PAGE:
He could not rescue Palace, though, who were relegated with Barnsley and Bolton. This season is the only one in which all three promoted teams have gone straight back down.
Arsenal’s title under their revolutionary foreign manager clearly provoked Ferguson into a reaction the following year. In a season that has lodged itself firmly into Manchester United folklore, Ferguson’s side became the first and only English club to win the treble of the Premier League, FA Cup and Champions League. United were crowned champions by just a single point after an epic title race that saw them win 14 and draw the remainder of their last 20 games. Rivals Arsenal won 15 of their last 20 matches. During that run, Arsenal’s crucial defeat to Leeds put United’s fate in their own hands. As was customary with Ferguson’s United, they did not blink.
What is not remembered during this season, however, is the relative paucity of goals. Indeed, the 49 goalless draws during this campaign remains the most seen in a 20-team season.
Arsenal’s defence can feel hard done by their efforts not being rewarded with another title. Defensive resilience is not an attribute often credited to Wenger’s Arsenal sides but a mean back four consisting of Lee Dixon, Nigel Winterburn, Tony Adams and Martin Keown conceded just 17 goals in the 1998/99 Premier League season, the fewest of any non-title winning side in the competition’s history.
For the second consecutive season, there were three players who tied as top goal scorer – Dwight Yorke and Jimmy Floyd Hasselbaink joined Owen at the top of the charts. This marked the first time in Premier League history that a non-English player finished first in the scoring books and epitomised the beginning of the transition into a new cosmopolitan era.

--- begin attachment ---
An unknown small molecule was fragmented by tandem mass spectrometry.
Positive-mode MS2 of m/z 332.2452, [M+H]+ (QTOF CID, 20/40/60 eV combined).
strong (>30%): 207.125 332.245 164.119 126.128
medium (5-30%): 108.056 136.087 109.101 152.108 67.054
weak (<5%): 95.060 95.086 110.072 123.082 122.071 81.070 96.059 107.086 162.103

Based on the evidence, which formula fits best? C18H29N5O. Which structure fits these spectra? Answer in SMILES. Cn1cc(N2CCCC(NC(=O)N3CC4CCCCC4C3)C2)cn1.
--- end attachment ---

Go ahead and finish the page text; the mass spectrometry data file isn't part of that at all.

If Wenger’s arrival and title victory was an overt indicator for the way the league was about to change, then Aston Villa’s game against Coventry in February 1999 was a subtle, yet powerful confirmation of this. In this game, Villa named a fully English starting XI – this remains the last time a team named a starting line-up comprising only Englishmen in a Premier League match. The times were truly changing.
If Arsenal’s league title in 1997/98 had provoked Ferguson’s side into action, then in 1999/2000 they’d well and truly awoken the beast. Manchester United won the title (their sixth) at an absolute canter, finishing 18 points clear of second. This was a record gap between first and second in the competition up until 2017/18 when Pep Guardiola’s Manchester City side won by 19 points over Manchester United.
During this season, United displayed a crazed obsession with attacking football: they scored 97 goals (and three or more goals in half their league fixtures) en route to the Premier League title – a record at the time, and one that wouldn’t be broken until 2009/10.
At the other end of the pitch, United’s defence shipped 45 goals – more than any other Premier League champions. During this season, four teams – Liverpool, Aston Villa, Chelsea and Leeds – kept more clean sheets than the champions.
The table below shows the Premier League champions who conceded the most goals en route to the title.
Despite Manchester United’s glut of goals, it was Kevin Phillips who won the Golden Boot, scoring 30 goals in the process. This feat was made all the more impressive by the fact that Phillips was playing for Sunderland, who finished in seventh place. His total of 16 away goals remains a Premier League record, with Alexis Sánchez and Sergio Aguero, who both scored 15 away in 2016/17, coming the closest to match Phillips.